On June 15, 1951 the Dodgers included Hermanski in an eight-player deal with the Cubs. Gene, catcher Bruce Edwards, pitcher Joe Hatten, and infielder Eddie Miksis went to Chicago for catcher Rube Walker, pitcher Johnny Schmitz, infielder Wayne Terwilliger, and outfielder Andy Pafko, the player most coveted by Brooklyn.
Hermanski batted .281 in seventy-five games for the eighth-place Cubs, playing mostly in right field. He was back with the Cubs in 1952, but batted just .255 with four home runs and thirty-four RBIs, a marked decline from his best days in Brooklyn. Early in the 1953 season, after he had hit only .150 in eighteen games, the Cubs traded Hermanski to the Pittsburgh Pirates as part of a major deal that brought slugger Ralph Kiner to the Cubs. Hermanski batted a meager .177 in forty-one games for the Pirates, giving him an overall season average of .167.
Pittsburgh released Hermanski in mid-April 1954. He left the majors with a respectable .272 batting average, a .372 on-base percentage, and 259 RBIs in 739 games. Now free to make his own deal, he signed with Oakland of the Pacific Coast League, where he was reunited with former Dodgers coach and manager, Charlie Dressen. Gene got off to a great start with the Oaks and was hitting .348 at the end of April.16 He appeared in 104 of Oakland’s 167 games in 1954, hitting .270 with eleven home runs.
In January 1955 Oakland sold Gene’s contract to Beaumont of the Texas League.17 Hermanski, now thirty-four, went to spring training with the Exporters but did not play in a regular season game with them.18 By June he was a salesman for the Parker-Danner Company of East Providence, Rhode Island, a supplier of heavy construction equipment.19 He and his wife Phyllis settled in Barrington, Rhode Island and eventually moved to nearby North Attleboro, Massachusetts.20
In the 1970s, Gene, residing in North Plainfield, New Jersey, was a salesman for the Mid-West Emery Truck Company of Jersey City.21 Phyllis died on December 31, 1987. Their daughter, Lynda, born in 1950, died in 1985.
Hermanski was ninety years old when he died in Homosassa Springs, Florida on August 9, 2010. He was survived by his second wife, Carol, whom he married in 1973.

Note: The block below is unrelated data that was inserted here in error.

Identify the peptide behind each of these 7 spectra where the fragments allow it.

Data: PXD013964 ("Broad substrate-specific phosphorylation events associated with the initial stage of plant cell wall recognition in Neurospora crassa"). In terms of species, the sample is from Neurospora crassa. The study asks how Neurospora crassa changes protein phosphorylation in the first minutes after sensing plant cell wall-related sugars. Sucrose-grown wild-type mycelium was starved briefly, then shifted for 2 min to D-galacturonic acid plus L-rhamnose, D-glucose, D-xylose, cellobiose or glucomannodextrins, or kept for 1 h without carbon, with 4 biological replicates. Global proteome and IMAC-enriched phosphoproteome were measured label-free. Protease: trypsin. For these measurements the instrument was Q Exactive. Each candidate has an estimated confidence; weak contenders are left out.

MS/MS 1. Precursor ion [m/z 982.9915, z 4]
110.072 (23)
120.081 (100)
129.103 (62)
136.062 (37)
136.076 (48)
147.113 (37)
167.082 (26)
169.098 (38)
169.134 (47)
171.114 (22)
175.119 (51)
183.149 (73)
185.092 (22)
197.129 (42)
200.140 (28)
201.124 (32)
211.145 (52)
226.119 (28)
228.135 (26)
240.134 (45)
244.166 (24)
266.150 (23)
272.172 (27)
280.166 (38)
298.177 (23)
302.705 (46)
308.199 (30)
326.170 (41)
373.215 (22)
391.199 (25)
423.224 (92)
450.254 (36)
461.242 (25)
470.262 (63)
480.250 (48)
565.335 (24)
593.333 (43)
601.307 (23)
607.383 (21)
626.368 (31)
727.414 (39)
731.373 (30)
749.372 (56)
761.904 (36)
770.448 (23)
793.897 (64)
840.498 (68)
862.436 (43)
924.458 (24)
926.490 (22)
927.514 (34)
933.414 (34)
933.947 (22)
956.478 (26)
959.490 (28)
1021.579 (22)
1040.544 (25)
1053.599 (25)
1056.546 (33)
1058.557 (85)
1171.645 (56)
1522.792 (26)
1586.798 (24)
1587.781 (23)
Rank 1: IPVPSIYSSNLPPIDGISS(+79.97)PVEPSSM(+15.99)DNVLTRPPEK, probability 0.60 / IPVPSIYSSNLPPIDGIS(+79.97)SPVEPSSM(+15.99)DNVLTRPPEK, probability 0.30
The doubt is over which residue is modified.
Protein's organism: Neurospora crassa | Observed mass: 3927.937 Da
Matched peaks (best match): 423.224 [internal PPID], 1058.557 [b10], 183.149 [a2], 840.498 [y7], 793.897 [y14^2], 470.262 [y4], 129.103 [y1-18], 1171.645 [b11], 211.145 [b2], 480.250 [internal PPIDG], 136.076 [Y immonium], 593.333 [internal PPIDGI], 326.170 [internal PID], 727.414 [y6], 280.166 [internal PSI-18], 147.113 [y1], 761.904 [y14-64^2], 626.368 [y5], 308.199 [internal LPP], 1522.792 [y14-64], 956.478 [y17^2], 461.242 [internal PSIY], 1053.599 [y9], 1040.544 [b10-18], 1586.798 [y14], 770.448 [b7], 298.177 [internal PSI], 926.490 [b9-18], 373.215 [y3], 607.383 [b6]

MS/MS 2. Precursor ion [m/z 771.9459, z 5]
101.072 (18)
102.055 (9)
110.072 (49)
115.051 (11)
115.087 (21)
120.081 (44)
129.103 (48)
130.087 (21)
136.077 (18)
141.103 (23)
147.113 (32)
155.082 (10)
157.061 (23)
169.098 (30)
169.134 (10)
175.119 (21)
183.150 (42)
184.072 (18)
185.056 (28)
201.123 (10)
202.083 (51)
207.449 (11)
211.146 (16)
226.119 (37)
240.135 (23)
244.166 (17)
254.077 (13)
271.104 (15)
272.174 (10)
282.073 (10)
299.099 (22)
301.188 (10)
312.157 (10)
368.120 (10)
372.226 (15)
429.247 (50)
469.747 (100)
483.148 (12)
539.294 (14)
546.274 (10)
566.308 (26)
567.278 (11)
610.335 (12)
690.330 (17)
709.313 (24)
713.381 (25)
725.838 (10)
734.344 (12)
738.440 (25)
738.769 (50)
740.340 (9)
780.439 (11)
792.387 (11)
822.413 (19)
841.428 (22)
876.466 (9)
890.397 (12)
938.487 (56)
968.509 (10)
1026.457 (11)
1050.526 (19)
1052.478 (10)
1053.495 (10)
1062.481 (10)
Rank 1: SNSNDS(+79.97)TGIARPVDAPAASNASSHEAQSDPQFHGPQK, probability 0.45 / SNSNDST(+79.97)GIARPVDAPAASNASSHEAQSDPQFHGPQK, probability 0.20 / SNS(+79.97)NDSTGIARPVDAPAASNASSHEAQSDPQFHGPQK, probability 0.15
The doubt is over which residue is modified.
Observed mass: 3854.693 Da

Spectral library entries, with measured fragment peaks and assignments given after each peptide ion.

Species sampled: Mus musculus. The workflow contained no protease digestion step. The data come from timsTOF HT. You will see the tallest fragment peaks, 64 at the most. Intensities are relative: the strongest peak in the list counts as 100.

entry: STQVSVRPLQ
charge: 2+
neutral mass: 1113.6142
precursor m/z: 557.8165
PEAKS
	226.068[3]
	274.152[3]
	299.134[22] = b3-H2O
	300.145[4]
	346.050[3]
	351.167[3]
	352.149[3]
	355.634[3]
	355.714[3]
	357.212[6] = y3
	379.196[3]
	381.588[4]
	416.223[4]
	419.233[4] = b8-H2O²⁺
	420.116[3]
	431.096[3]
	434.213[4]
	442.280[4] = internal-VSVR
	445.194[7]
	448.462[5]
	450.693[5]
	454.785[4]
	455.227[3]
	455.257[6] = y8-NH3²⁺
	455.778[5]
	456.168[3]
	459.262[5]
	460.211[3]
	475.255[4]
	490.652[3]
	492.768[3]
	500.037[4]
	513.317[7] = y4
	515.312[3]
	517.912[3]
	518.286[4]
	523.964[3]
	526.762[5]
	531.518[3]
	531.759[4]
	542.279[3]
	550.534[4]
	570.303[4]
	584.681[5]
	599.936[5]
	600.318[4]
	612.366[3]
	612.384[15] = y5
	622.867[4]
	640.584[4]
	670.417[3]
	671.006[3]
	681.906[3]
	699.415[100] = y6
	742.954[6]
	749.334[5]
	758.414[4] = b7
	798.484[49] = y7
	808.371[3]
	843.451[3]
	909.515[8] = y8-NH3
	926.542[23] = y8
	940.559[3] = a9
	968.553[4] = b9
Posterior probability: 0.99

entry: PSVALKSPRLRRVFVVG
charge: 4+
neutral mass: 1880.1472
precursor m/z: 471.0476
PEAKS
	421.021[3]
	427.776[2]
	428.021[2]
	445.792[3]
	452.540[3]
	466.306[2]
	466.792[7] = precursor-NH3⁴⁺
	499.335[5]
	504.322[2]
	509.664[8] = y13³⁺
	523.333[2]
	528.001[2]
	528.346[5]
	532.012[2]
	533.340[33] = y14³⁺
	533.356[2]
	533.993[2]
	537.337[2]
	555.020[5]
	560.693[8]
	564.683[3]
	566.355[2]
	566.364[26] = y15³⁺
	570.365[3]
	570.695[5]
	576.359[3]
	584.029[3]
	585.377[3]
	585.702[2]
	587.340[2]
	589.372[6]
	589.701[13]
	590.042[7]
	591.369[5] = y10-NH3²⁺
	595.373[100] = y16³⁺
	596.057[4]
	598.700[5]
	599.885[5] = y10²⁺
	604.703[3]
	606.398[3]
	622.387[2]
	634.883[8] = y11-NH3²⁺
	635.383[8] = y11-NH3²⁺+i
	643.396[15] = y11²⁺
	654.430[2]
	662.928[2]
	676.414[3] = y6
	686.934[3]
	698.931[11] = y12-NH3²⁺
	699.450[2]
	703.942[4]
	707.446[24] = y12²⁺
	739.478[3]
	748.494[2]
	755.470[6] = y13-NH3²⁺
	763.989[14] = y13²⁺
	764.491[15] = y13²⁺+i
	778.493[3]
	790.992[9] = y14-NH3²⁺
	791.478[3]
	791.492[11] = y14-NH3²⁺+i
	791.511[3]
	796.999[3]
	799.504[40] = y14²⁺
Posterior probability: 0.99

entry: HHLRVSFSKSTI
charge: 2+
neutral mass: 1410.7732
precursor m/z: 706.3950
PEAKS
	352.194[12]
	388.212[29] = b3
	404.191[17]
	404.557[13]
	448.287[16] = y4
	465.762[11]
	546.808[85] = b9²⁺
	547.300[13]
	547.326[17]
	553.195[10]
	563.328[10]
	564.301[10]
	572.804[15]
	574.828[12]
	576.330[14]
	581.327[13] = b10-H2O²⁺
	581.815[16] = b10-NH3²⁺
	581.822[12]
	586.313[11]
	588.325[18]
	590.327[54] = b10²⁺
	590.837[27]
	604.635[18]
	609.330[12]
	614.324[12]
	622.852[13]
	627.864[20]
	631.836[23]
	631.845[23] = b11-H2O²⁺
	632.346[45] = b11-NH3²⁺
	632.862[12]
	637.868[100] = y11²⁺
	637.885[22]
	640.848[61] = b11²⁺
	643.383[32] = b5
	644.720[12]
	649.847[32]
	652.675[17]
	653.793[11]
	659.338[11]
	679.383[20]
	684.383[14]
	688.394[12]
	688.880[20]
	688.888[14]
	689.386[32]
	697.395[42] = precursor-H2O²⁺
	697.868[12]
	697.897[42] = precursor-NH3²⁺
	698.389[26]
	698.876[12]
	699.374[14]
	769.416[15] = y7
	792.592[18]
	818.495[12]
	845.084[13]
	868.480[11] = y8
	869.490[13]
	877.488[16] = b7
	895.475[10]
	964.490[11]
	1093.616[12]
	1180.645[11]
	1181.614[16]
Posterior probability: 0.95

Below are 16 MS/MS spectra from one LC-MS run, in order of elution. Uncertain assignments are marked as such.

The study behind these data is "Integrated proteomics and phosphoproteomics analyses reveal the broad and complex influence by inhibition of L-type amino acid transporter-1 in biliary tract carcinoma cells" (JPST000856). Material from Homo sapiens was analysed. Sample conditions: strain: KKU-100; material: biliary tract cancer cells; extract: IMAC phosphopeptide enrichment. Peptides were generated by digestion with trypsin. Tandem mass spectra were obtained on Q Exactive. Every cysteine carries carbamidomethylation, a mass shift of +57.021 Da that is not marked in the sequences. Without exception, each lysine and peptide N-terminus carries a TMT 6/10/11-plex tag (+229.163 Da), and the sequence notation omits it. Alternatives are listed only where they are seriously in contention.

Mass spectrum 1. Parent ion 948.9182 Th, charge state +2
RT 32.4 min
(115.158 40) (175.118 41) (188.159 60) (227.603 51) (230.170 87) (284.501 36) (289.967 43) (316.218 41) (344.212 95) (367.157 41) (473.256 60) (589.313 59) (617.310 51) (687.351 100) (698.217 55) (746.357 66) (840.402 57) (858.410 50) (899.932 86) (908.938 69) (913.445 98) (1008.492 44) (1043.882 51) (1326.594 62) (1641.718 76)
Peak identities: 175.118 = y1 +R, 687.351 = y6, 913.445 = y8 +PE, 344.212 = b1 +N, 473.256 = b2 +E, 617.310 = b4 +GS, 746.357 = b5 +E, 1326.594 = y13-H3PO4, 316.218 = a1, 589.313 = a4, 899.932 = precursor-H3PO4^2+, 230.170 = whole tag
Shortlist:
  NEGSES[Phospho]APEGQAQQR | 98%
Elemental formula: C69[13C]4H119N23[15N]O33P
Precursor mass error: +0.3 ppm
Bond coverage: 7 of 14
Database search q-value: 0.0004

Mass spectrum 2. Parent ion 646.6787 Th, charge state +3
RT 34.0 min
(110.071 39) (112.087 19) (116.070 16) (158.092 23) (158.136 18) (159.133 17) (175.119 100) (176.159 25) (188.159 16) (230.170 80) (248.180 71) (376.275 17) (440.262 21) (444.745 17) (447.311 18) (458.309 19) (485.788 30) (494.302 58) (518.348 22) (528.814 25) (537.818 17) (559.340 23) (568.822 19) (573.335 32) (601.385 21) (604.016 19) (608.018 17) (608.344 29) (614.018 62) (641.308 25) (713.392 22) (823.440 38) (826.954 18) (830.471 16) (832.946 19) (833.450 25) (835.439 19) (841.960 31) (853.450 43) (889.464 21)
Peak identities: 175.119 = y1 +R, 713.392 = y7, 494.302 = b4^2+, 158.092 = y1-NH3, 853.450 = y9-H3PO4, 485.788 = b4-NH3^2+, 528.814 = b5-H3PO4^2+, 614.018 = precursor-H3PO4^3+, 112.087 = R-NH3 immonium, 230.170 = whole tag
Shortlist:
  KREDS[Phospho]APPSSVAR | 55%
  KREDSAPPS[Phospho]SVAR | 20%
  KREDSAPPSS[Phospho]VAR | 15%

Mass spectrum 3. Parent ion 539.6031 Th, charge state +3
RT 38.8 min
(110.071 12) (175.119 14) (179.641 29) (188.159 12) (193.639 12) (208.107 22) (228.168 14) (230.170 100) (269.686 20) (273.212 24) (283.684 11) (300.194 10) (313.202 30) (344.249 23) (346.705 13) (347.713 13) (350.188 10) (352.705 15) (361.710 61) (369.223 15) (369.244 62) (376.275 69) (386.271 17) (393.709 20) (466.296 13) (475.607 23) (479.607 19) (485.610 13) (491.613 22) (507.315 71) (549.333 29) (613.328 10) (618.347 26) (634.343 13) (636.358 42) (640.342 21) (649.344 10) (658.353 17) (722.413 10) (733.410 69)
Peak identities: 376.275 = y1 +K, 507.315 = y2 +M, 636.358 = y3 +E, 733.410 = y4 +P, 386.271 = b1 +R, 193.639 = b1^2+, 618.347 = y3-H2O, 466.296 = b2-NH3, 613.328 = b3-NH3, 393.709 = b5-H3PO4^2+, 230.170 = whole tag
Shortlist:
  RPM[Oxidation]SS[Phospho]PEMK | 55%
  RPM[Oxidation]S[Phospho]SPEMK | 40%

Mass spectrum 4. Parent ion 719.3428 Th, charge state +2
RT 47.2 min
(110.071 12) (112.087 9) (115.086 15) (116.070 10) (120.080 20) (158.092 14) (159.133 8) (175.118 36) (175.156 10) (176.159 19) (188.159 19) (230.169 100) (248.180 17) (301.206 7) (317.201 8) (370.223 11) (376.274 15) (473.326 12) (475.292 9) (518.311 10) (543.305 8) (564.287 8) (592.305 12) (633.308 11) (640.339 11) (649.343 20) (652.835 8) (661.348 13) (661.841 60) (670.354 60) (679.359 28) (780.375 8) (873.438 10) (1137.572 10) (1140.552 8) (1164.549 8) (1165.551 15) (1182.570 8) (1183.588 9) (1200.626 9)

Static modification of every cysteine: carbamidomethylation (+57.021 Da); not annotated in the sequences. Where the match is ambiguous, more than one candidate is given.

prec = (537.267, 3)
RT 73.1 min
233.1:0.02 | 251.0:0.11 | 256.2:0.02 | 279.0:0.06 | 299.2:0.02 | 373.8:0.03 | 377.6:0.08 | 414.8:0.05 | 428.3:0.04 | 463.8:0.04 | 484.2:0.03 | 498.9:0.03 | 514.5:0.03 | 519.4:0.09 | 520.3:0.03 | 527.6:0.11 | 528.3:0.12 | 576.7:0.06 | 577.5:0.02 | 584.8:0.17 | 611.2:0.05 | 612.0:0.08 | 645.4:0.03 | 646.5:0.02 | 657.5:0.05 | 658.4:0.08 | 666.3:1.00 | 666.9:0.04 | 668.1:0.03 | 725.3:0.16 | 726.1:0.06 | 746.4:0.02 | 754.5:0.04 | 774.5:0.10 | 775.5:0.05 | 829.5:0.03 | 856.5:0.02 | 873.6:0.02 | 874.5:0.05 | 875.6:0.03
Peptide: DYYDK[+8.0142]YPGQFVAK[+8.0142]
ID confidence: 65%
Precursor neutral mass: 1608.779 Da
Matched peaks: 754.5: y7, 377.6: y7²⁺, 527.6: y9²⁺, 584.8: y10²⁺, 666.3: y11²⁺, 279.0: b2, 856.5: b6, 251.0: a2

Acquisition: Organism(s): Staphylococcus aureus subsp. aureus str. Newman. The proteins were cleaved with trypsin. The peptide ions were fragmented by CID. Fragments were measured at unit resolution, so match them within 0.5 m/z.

A series of interviews with Gene Hermanski by Robert H. Schaefer in 2009
1. 1930 U.S. census, Essex County, New Jersey, population schedule, Newark (ward 10), Enumeration District 163, p. 9A, dwelling 55, family 168, Stephen Horomenski; digital images, Ancestry.com (http://ancestry.com: accessed 26 October 2009); from National Archives microfilm publication T626, roll 1338.
2. “More Than A Game,” New York Times June 5, 1973.
3. “Hermanski Leads PONY League in Home Runs,” Olean (New York) Times Herald, June 21, 1941.
4. “Newman’s .354 Bat Gives Pony Crown by Scant Four Points,” Salamanca (New York) Republican-Press, September 6, 1941.
5. “Oilers Purchase Six New Players; Release Houser,” Olean (New York) Times Herald, September 11, 1941.
6. “Gene Hermanski,” article, Wikimedia Foundation, Inc, Wikipedia (http://en.wikipedia.org/wiki/Gene_Hermanski: last modified July 6, 2009). The anonymous author cites the Salem Evening News, Salem, Massachusetts, August 8, 1943, page 8 as his source.
7. Roscoe McGowen, “Dodgers Checked by Reds, 9-2 and 4-3,” New York Times, August 15, 1943.
8. Roscoe McGowen, “Run-scoring Pass Wins for Higbe, 4-3,” New York Times, August 16, 1943.
9. “A Mittfull of Nothing,” AP Wirephoto caption, Lowell (Massachusetts) Sun, August 21, 1943.
10. Gary Bedingfield, “Gene Hermanski,” article, Gary Bedingfield’s Baseball in Wartime (http://www.baseballinwartime.com/player_biographies/hermanski_gene.htm)
11. Roscoe McGowen, “Double By Reiser Beats Boston, 5-3,” New York Times, April 16, 1947.
12. Roscoe McGowen, “Dodgers Triumph Over Giants, 7-3, and Lead League,” New York Times, April 27, 1947, page S1, col. 8.
13. Roscoe McGowen, “Brooks Take 2d Place by Point, Erskine Turning Back Cubs, 6-4,” New York Times, August 6, 1948.
14. “Hermanski and Dodgers Whip Braves, 5 to 2,” Chicago Daily Tribune, April 27, 1949.
15. “Hermanski In Dodgers Fold for $12,000,” Lowell (Massachusetts) Sun, February 23, 1950.
16. Al Wolf, “First-Place Acorns Open Angels Series,” Los Angeles Times, April 27, 1954.
17. “Coast League Club Sells Hermanski To Beaumont”, Chicago Daily Tribune, January 25, 1955.
18. Edward Prell, “Cubs Break Camp; Start Jaunt Home,” Chicago Daily Tribune, April 1, 1955.
19. “Hermanski Selling,” Kerrville (Texas) Times, June 29, 1955.
20. “Sports In The News,” Newport (Rhode Island) Daily News, October 6, 1955.
21. “A Dodger’s Memories”, New York Times, October 27, 1973.